THE GRUDGE (2004)
An American remake of the cult Japanese shocker Ju-On which benefits from retaining the original director, Takashi Shimizu. Back in the day, I watched the grimy, confusing, original – rented from Blockbusters – and, like most critics and film fans, compared it unfavourably with Ring. When this came out in the cinemas, I went to see it with a girlfriend who sat through it while I eulogised about how gorgeous Sarah Michelle Gellar was. Renata was very generous in allowing me to indulge my Buffy the Vampire Slayer fascination…
Karen Davis [Gellar] is an exchange student working part time as a care assistant in Tokyo. She visits an eerily infirm lady at a grey, non-descript house, unaware of the building’s murderous past. Strange apparitions materialise almost immediately and these sudden, bizarre, shocking encounters send her into a coma. When she wakes, Karen investigates the past and pieces together the mystery, but remains unable to free the raging souls trapped inside the house.
The Grudge isn’t so much a horror as a creeping ghost story. There’s a few impressive visuals. The story’s non-linear timeframe is well presented. There was a great scene at the climax where Karen watches a ghost watching a ghost which was brilliantly presented. The photography alternates from being bright and breezy to gloomy and grimy, like the original. The sound editing effects are particularly good. I remember in the cinema auditorium the little boy’s footsteps come at you from all angles. It’s less effective on T.V.
The movie was a spectacular success in the U.S., although it loses something in its Americanisation. It might have been better if they’d shifted the whole story to the States rather than just import a few actors; even better, just make it with an English speaking Japanese cast. Many of the main protagonists don’t have dialogue anyway and are played by the original cast members. Gellar is rather good, but then she’s had lots of practice from Buffy.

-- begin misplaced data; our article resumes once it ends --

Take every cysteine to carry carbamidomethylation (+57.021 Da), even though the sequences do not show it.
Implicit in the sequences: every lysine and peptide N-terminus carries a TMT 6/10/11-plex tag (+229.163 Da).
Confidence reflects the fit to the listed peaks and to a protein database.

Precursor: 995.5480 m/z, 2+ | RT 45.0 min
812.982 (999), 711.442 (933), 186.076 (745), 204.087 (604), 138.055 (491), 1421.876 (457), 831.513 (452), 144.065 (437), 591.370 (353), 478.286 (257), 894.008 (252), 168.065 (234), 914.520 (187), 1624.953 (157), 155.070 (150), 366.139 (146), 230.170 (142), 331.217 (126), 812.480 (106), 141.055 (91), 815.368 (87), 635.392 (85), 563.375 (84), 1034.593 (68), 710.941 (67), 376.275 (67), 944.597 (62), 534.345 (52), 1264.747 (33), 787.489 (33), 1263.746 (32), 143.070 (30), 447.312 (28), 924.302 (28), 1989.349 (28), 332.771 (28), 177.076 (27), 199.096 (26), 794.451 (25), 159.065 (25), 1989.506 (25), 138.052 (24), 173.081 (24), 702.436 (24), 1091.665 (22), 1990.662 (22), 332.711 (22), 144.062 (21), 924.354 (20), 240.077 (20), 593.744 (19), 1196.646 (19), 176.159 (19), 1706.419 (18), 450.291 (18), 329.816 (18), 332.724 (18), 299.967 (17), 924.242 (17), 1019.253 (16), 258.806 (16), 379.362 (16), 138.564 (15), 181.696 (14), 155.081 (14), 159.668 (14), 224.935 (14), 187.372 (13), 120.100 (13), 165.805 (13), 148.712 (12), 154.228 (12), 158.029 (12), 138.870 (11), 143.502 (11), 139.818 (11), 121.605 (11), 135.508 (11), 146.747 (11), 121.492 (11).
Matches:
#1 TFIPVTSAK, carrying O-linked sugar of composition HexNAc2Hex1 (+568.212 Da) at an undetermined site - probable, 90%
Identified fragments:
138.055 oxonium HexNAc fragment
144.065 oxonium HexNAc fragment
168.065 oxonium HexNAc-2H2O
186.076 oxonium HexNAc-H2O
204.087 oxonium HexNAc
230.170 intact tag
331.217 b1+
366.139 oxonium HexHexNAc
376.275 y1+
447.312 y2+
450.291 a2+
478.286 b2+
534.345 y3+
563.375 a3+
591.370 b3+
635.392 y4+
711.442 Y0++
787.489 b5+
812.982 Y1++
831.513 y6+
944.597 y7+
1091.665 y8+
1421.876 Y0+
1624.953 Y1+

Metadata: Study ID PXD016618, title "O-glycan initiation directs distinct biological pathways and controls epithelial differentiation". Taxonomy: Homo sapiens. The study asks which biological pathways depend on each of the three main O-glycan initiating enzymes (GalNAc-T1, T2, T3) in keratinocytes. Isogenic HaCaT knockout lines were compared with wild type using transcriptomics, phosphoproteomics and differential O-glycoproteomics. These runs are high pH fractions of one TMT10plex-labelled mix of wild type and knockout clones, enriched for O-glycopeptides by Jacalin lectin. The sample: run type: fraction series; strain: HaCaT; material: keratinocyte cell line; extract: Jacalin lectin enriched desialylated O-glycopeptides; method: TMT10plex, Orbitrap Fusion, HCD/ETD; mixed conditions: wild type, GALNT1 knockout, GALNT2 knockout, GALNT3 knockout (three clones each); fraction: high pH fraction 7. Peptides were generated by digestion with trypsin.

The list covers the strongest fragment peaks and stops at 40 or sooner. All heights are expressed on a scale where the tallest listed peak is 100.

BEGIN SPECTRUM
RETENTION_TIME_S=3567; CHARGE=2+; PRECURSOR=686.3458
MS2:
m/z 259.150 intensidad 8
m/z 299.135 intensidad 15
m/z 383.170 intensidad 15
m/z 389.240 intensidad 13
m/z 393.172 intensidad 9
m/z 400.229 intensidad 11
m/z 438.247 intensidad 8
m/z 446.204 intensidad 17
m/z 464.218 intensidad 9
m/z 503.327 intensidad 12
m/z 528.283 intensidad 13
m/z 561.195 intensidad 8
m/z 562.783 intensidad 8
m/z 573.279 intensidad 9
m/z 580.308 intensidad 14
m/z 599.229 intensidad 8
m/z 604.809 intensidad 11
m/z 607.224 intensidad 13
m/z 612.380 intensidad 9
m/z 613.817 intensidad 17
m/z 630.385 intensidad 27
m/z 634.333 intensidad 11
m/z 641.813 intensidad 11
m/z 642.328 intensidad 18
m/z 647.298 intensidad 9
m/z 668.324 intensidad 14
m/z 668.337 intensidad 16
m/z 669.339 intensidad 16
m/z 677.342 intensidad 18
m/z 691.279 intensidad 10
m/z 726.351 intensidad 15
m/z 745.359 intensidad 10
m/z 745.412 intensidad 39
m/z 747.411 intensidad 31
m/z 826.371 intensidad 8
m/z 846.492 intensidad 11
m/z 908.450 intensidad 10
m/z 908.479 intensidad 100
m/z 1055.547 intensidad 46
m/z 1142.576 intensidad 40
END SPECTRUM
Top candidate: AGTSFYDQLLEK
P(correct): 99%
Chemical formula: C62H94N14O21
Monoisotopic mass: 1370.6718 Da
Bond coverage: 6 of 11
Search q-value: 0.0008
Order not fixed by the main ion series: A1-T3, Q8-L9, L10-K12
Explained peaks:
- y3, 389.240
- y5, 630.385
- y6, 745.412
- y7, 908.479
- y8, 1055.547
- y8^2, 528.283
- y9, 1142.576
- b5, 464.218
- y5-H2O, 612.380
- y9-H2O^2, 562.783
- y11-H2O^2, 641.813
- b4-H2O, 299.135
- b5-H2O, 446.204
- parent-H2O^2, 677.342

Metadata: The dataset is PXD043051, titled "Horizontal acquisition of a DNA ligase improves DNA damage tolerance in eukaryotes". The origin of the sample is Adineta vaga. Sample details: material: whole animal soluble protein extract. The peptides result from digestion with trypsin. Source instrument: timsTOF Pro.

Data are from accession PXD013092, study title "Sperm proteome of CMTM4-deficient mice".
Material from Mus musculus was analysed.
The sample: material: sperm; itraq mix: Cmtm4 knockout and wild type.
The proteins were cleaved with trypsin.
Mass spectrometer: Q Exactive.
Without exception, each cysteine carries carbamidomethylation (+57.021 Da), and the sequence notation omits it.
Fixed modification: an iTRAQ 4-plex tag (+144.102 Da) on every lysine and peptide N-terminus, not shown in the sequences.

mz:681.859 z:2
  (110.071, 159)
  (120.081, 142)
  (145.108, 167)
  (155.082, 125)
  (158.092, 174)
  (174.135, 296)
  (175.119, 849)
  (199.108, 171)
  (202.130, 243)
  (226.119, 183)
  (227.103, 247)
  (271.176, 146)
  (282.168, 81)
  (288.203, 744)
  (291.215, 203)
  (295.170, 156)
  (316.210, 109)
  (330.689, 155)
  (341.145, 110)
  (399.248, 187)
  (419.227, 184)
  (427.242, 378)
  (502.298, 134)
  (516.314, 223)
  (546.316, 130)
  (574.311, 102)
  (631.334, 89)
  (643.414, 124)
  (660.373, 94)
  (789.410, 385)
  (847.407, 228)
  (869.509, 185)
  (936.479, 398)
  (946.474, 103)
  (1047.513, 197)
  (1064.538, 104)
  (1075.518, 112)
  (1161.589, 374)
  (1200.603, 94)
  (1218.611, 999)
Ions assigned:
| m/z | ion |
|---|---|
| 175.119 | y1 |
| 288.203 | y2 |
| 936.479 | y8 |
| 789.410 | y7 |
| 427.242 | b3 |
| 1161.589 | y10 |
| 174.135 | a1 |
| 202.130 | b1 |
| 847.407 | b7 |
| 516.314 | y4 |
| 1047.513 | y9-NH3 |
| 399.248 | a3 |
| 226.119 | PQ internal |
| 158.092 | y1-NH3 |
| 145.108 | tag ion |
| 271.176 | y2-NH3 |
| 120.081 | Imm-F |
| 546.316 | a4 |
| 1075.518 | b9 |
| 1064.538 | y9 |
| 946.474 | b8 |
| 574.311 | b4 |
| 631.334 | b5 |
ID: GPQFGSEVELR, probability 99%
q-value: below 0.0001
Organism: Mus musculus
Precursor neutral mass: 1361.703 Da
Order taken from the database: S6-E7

BUTTERFLY ON A WHEEL (2007)
What on earth did I just watch?
Pierce Brosnan plays against type as a horrible man who claims to have kidnapped the daughter of two equally horrible parents played with no skill by Gerard Butler and Maria Bello. Hitchcock did this sort of thing much better and with a dash of humour. It’s such a crass exercise it was retitled for the US market, and again for continental Europe. It’s no surprise the film’s a mess if the producers can’t even figure out a title.
I felt most sympathy for the child, poor mite, whose saddled with such awful self-obsessed parents.
I had never heard of this movie before. It stars Gabriel Byrne and Sylvester Stallone with good support from Jamie Foxx, Thandie Newton, Melanie Griffith and Stuart Townsend. It’s a tale of grifters who bluff and double bluff each other.
I enjoyed it but always laugh at the poker scenes in this and all other movies which have scenes of poker, in that to add tension, the players say “ I call that.......and raise.......”. This is known as a string bet, if you’re raising the pot you have to state “raise” and then make your play, if you said “call” and then tried to raise you would simply not be allowed to do so.
A great western that I missed out is The Big Gundown starring Lee Van Cleef. You need to see the uncut version though as the cut version reverses the whole point of the movie! It also has a superb Ennio Morricone soundtrack.
I'll be watching The Big Gundown soon as its currently streaming on the Criterion Channel as a limited engagement. Curiously though, I've noticed that it is presented in Italian with English subtitles. Normally I'm 100% in favour of a film being shown in the language of its origin, however with spaghetti westerns it's a bit of a unique case because they were usually filmed with actors speaking a variety of different languages with the intention of later dubbing into different languages for international distribution. As a result, the often bad dubbing of spaghetti westerns is part of their charm, and as the American west was a largely English-speaking society it doesn't feel quite right to have all the characters speaking Italian. Plus we presumably don't get to hear Lee Van Cleef's distinctive voice. Have you guys ever watched spaghetti westerns in Italian, and what are your thoughts? Does it affect the viewing experience much?
What's going on with imdb ? It just isn't the same anymore.